In late March, Matthew North applied to work with the city’s Pit Stop program, which maintains public toilets and sinks throughout the city. He had heard about the job from a friend.
“I said, ‘that would be a cool job,’ and asked my friend for the supervisor’s number. A week later I had orientation, the next day I started,” North said.
The new hire first worked at a “unit,” as he calls them, in Hunters Point but currently works on the corner of 21st and Shotwell streets. The bathroom was temporarily installed in May next to a homeless encampment.
On Sunday, North said, he saw several people crowding around a man on the ground , and he quickly realized the man was overdosing.
“His whole body was going white, his lips were blue,” said North.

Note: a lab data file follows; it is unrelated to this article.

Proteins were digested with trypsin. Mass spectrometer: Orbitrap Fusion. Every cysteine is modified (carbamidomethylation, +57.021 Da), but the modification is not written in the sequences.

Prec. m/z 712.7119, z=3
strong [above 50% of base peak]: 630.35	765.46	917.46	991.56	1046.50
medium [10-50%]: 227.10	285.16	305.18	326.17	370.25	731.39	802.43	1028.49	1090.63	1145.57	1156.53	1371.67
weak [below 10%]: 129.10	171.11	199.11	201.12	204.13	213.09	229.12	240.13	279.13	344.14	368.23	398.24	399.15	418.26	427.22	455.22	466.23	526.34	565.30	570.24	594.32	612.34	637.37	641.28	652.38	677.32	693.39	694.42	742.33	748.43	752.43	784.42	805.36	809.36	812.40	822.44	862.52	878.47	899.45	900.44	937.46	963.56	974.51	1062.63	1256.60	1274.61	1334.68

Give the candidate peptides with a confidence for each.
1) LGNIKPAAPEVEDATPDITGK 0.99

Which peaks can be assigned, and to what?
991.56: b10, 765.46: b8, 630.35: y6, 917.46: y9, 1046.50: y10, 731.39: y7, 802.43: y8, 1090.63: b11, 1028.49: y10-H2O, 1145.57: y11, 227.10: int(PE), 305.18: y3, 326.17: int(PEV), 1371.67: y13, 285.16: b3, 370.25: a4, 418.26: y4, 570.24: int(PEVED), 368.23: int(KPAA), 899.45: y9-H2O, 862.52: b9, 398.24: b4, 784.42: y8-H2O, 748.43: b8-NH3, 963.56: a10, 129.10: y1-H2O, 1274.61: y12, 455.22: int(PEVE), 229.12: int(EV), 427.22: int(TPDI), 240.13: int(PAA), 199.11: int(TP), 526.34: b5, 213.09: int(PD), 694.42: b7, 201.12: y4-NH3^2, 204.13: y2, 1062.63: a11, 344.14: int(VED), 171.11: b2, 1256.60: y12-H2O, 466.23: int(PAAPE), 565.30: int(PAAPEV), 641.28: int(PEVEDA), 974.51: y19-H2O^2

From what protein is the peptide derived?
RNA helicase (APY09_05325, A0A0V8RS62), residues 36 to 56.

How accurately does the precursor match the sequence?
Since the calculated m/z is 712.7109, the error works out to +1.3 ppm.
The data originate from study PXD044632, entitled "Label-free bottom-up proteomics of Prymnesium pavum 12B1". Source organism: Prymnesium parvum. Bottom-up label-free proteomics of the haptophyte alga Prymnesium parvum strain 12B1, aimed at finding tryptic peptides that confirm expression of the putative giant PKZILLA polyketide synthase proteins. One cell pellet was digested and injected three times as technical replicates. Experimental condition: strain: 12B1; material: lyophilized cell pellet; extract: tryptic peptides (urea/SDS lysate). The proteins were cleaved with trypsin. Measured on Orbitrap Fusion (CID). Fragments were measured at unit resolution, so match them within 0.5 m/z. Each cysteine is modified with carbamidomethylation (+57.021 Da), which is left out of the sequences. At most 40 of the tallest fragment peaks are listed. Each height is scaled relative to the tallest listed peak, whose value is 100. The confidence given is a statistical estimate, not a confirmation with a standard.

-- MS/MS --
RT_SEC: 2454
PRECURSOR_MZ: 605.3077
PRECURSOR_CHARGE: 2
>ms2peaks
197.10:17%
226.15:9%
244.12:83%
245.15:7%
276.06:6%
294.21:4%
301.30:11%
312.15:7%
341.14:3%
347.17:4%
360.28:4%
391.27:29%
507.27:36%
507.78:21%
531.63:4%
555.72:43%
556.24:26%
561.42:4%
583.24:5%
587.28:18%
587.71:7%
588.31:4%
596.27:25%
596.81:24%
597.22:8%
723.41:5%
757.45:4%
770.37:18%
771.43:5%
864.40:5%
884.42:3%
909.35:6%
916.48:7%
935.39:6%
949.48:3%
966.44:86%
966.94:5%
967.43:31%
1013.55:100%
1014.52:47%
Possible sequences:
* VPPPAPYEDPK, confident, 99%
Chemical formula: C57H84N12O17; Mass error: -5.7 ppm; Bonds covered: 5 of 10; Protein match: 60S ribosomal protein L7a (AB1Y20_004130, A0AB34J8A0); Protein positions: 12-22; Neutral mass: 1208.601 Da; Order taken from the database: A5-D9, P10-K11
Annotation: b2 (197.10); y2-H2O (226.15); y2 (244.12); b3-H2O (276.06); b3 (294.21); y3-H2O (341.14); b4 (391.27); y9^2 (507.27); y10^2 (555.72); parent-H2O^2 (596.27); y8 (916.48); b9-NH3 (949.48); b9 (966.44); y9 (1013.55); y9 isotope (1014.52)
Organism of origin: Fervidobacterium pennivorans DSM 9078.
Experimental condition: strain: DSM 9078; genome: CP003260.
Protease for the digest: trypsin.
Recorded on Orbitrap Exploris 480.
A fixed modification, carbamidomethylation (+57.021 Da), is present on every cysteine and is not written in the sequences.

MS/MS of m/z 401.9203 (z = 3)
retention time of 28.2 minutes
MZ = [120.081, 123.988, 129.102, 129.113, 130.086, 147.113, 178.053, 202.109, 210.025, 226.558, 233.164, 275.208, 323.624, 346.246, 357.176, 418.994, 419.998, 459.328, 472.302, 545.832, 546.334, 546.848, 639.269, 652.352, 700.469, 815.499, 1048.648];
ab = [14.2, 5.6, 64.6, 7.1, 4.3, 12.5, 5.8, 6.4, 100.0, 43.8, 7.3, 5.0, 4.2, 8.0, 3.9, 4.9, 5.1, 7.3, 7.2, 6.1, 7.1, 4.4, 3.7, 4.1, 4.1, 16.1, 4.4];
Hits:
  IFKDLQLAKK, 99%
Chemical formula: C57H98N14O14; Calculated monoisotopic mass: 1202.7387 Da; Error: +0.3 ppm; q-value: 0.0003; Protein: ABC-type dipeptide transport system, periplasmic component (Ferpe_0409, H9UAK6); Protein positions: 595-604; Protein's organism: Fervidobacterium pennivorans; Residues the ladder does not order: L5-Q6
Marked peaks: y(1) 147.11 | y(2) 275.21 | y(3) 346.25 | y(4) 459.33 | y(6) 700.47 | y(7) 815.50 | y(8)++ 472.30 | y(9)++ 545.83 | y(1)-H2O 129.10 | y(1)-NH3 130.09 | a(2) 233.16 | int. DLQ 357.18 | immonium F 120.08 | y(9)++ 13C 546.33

In his pocket, he had Narcan, a nasal spray that reverses opioid overdoses. He had it on hand because he had heard about the frequency of overdoses.
North quickly administered the Narcan and then gave the man CPR, who he learned was living with foster parents as a teenager.
“As I was doing it, I was on the phone with 911. … but he was fine after I gave him CPR, you could see he was moving, he was conscious,” North said.
North, who was born in North Carolina and only moved to San Francisco just over a year ago, said his time in the city and in this job have been “a journey.”
The young man said he likes to wander the country, never staying anywhere for too long, and has only stayed in San Francisco for this long as part of a probation agreement, which limits his travel for three years.
“I’m keeping positive, got a job. … I’m just bearing down and dealing with it as best I can,” North said. “The world is what you make it.”